As a manager in 2019, what will you really need to know about AI?
“Trying to predict the future is like trying to drive down a country road at night with no lights while looking out the back window.” ― Peter Drucker
Peter Drucker's long career predates artificial intelligence. During his lifetime, leadership was all about people, while the data sciences were confined to coding machines. His seminal papers on management were essentially about applying the lessons of the past to exploit current market opportunities. Artificial Intelligence has potentially changed everything: both blurring the lines between human and mechanical processes and shifting the managerial focus from studying best practices to influencing consumer behavior. As a manager in 2019, what will you really need to know about Artificial Intelligence?
The business value of artificial intelligence is linked to its potential to lower the costs of variability in your organization and/or prediction in your market. Today, “narrow” AI applications can execute planning, organizing and budgeting tasks more quickly and accurately than a manager ever could. Tomorrow, “broad” AI applications will provide multi-task, multi-domain services that will shake the foundations of companies and markets. In the foreseeable future “general” AI will integrate the cognitive abilities of perception and reasoning that may effectively change the way we think about work.
Managers trying to ignore such simple truths are effectively driving down unlit roads with their eyes firmly fixed on the past. PwC predicts that the implementation of AI will eliminate between 20 and 40% of current employment opportunities. AI applications are already leveling the field of management by putting reinforced learning, robotics, computer vision and natural language processing into the hands of independent contractors as well as multinational corporations. Whether or not you venture to look at the road that lies ahead, management will never be the same.
One truth can none-the-less hide another. Customers and stockholders don’t think, decide or act on the facts, but on perceptions of the data. The fundamental managerial activities of establishing vision, building communities and motivating people are an inherently human activities. Competitive advantage in the future won’t come from either the data or algorithms of AI, but from managers gaining and nurturing the trust of their business communities.
What skills does a manager need to develop to take advantage of AI? Managers will not be writing code but defining and evaluating the direction and adoption rate of AI inside their businesses. They will need to think about what might be happening and ask themselves how can experiments test if it’s true. Managerial talent will increasing be defined around judgement related skills: mentoring, motivating and taking ethical positions. Management will focus on developing operational processes that optimize teams of judgement-focused employees and prediction-focused AI agents.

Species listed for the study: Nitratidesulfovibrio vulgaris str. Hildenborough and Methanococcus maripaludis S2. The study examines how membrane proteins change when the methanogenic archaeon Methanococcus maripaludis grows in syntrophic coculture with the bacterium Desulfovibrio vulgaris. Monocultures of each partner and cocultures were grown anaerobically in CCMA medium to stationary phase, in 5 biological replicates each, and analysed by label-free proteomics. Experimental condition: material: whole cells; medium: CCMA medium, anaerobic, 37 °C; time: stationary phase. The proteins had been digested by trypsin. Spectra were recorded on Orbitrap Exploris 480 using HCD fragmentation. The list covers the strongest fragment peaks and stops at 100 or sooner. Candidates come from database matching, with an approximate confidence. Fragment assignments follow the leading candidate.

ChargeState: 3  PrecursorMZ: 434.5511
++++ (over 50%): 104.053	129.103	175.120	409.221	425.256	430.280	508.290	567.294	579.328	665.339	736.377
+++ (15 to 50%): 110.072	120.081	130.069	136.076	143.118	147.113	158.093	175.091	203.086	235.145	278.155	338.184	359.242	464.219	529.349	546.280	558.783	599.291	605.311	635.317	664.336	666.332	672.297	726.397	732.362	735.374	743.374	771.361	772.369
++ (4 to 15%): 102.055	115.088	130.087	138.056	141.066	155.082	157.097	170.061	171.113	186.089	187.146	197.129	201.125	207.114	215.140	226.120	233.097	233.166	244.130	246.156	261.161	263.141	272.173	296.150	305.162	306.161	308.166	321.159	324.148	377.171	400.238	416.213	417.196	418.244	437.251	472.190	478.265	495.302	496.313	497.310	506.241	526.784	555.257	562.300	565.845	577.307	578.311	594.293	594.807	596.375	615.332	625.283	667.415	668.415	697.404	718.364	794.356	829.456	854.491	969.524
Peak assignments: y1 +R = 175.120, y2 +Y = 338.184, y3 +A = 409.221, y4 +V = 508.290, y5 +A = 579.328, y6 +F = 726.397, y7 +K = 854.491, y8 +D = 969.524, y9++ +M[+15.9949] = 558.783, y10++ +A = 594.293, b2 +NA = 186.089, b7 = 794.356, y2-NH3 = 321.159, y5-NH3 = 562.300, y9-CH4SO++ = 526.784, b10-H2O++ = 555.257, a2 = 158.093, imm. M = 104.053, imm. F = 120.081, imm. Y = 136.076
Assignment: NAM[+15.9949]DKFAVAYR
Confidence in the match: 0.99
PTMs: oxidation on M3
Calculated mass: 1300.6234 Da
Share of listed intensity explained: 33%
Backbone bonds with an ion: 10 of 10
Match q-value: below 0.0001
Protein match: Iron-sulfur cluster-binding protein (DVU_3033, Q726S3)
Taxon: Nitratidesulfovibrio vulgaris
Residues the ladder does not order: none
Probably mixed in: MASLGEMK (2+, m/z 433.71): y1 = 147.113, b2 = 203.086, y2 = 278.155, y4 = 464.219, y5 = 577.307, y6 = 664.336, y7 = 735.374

As we are jumping at opportunities to invest time and money in Data Science platforms, we may very well be missing the bigger picture. Data is nothing more than a set of answers waiting for managers to ask the right questions. Algorithms can find patterns in the data, but they can’t interpret their significance. Induction, deduction and abduction will remain at the heart of managerial decision-making. If machine learning is designed to look for similarities in datasets, talented managers will continue to focus on the significance of the exceptions (outliers) in operational processes.
Finally, neither managers nor data scientists operate in a vacuum, but in concertation with both their colleagues and customers. For artificial intelligence to have a large impact, managers must create AI-data ready ecosystems. Recruiting collaborators with analytical states of mind is a must - as Prof. Tomo Noda recently suggested "Only good people can create good AI." A manager's bread and butter will come from creating working environments in which his colleagues, business partners and employees use data to meet their business challenges. Since the most valuable data is often beyond the borders of one's own organization, encouraging a responsible use of customer data will be high up on their agenda. In the foreseeable future, as in the past, managerial performance won't be evaluated on what he or she does behind a computer, but rather what they are able to produce in front of their colleagues and customers.
We will be exploring these arguments, and providing real world examples of each, in our complimentary webinar on "Artificial Intelligence for Management. " The practice of business analytics is the heart and soul of the Business Analytics Institute. In our Summer Schools in Bayonne and in Boston, as well as in our Master Classes throughout Europe, the Business Analytics Institute focuses on digital economics, managerial decision-making, machine learning, and data storytelling will put analytics to work for you and your organization.
Lee Schlenker is a Professor of Business Analytics and Community Management, and a Principal in the Business Analytics Institute- http://baieurope.com. His LinkedIn profile can be viewed at www.linkedin.com/in/leeschlenker. You can follow us on Twitter at https://twitter.com/DSign4Analytics